Hawley, J. G., Bannister, C. D., Brace, C. J., Akehurst, S., Pegg, I. and Avery, M. R., 2010. The effect of engine and transmission oil viscometrics on vehicle fuel consumption. Proceedings of the Institution of Mechanical Engineers, Part D: Journal of Automobile Engineering, 224 (9), pp. 1213-1228.
An extensive programme of work has been undertaken to assess the potential benefits of modulating the properties of both the engine and the transmission lubricating oils to achieve lower fuel consumption. The performance of the engine lubricants was evaluated on a production diesel engine on a transient test bed. The main engine lubricating-oil viscometric properties investigated were the cold cranking shear, the kinematic viscosity at 100 degrees C, and the high-temperature high-shear value. Up to 3.5 per cent fuel economy improvement was observed over the New European Drive Cycle (NEDC), relative to current production lubricants. A model relating the fuel consumption to the oil properties was developed and verified using an experimental programme conducted on a chassis dynamometer. In a related study, the effects of changes in the transmission lubricant properties were evaluated using a standard five-speed manual transmission fitted to a light-goods vehicle and tested on a chassis dynamometer. The lubricant was heated using an external energy source to simulate the effect of a more rapid warm-up; this reduced the viscosity of the lubricant and a fuel consumption improvement of 0.7 per cent was demonstrated over the NEDC from a 25 degrees C start. In addition, a lower-viscosity lubricant blend was evaluated, which delivered a 1 per cent improvement in the fuel economy over the standard blend from a cold start, and a further 0.4 per cent improvement if heated.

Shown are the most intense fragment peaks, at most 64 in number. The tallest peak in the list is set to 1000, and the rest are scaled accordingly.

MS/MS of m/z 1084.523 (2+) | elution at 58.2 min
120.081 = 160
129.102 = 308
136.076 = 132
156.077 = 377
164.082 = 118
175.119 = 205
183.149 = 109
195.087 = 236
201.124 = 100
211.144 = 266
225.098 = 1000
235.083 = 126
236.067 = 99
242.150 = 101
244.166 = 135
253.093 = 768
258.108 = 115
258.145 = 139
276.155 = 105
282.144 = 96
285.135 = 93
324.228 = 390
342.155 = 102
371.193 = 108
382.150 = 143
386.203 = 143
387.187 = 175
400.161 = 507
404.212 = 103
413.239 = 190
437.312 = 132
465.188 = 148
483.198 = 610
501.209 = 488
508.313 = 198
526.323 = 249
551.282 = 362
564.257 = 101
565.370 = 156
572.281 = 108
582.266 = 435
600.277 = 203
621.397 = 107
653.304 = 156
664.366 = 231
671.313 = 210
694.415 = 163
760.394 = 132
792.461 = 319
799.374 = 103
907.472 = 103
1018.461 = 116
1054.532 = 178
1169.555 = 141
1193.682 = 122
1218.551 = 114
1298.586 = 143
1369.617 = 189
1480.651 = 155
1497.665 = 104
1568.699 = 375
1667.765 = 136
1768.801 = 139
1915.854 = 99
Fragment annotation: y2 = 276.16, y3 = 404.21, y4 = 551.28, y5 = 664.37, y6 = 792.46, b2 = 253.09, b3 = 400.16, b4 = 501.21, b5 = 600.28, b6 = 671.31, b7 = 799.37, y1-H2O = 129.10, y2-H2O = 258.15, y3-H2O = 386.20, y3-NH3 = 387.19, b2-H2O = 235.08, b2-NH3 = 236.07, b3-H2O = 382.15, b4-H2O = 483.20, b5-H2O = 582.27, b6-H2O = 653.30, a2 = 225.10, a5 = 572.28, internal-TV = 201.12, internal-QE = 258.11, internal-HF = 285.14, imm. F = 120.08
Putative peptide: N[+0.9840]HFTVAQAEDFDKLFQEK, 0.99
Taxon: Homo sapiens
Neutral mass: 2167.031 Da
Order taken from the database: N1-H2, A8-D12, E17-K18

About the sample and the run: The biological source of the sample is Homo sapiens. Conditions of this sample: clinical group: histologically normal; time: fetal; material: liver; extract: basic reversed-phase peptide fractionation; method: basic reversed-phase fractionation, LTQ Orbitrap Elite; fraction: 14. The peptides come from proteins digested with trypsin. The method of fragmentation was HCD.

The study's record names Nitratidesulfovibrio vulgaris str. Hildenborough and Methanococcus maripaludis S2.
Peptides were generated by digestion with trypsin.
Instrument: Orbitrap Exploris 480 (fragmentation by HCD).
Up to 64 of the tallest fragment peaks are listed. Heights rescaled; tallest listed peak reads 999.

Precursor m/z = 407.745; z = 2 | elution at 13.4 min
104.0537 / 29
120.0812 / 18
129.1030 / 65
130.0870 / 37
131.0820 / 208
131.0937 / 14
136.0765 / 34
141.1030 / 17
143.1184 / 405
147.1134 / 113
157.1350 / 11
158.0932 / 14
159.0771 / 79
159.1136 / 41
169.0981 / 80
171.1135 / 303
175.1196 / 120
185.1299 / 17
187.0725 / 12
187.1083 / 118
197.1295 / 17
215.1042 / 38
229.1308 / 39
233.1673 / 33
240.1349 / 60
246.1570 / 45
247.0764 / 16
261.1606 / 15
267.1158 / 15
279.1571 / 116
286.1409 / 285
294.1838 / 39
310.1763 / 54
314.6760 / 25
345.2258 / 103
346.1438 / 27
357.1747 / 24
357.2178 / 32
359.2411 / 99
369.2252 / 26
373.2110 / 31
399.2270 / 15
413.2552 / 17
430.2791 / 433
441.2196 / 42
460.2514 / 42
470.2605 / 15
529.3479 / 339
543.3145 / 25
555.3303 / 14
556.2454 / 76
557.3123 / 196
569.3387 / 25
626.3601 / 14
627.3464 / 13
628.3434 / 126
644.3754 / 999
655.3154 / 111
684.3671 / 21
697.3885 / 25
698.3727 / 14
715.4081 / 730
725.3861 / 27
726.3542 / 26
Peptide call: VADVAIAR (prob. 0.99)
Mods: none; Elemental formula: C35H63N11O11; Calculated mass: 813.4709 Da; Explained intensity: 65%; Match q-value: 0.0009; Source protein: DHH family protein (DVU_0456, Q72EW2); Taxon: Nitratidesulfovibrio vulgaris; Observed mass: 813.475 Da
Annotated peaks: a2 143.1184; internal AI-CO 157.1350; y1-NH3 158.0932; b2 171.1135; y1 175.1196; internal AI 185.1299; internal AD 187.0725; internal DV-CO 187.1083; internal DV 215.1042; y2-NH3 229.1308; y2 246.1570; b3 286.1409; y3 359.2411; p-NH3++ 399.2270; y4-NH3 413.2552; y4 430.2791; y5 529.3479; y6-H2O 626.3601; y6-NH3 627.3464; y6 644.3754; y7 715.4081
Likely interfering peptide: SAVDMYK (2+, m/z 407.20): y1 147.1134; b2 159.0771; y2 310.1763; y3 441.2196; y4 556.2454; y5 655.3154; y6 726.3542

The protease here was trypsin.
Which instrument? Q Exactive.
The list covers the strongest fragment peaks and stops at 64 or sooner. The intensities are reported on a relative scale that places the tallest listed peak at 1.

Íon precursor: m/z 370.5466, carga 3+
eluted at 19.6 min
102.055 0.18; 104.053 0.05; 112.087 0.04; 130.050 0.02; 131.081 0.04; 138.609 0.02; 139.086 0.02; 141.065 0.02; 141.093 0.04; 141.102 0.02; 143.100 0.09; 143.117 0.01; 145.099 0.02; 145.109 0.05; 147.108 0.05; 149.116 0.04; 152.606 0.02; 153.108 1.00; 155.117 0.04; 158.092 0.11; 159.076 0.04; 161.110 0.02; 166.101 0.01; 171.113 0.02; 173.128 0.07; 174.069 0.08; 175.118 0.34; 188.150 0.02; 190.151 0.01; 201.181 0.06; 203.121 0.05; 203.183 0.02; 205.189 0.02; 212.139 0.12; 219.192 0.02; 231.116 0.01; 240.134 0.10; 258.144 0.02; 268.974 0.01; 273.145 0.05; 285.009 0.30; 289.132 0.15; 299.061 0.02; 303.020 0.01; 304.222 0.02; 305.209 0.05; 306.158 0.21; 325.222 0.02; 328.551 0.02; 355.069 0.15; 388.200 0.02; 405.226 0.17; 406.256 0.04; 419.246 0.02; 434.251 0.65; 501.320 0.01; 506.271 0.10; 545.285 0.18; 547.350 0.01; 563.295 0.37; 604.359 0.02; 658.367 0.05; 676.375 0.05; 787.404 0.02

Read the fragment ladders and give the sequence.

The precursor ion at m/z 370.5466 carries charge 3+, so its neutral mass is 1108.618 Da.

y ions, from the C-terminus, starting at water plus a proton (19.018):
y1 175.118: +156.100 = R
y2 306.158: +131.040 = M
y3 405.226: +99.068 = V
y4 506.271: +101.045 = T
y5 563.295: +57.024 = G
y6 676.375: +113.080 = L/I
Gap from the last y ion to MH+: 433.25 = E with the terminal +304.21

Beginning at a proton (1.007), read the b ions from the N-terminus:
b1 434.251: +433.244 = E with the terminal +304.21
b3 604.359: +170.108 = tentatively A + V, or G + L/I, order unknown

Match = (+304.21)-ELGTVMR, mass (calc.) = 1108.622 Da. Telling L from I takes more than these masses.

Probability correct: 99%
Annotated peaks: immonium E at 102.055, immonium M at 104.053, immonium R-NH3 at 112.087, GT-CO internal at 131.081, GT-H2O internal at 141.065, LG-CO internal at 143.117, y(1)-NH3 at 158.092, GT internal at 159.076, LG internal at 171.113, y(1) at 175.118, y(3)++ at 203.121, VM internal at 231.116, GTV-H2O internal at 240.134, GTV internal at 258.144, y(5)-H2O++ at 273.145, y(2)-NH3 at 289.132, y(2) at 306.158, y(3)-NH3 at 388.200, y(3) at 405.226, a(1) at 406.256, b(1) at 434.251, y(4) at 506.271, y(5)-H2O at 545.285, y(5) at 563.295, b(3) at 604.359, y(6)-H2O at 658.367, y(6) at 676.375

|Item Type ||Articles|
|Creators||Hawley, J. G., Bannister, C. D., Brace, C. J., Akehurst, S., Pegg, I. and Avery, M. R.|
|Uncontrolled Keywords||cold cranking shear,kinematic viscosity at 100 degrees c,vehicle fuel consumption,engine oil viscometrics,high-temperature high-shear value,transmission oil viscometrics|
|Departments||Faculty of Engineering & Design|
Faculty of Engineering & Design > Mechanical Engineering
|Research Centres||Powertrain & Vehicle Research Centre|
Actions (login required)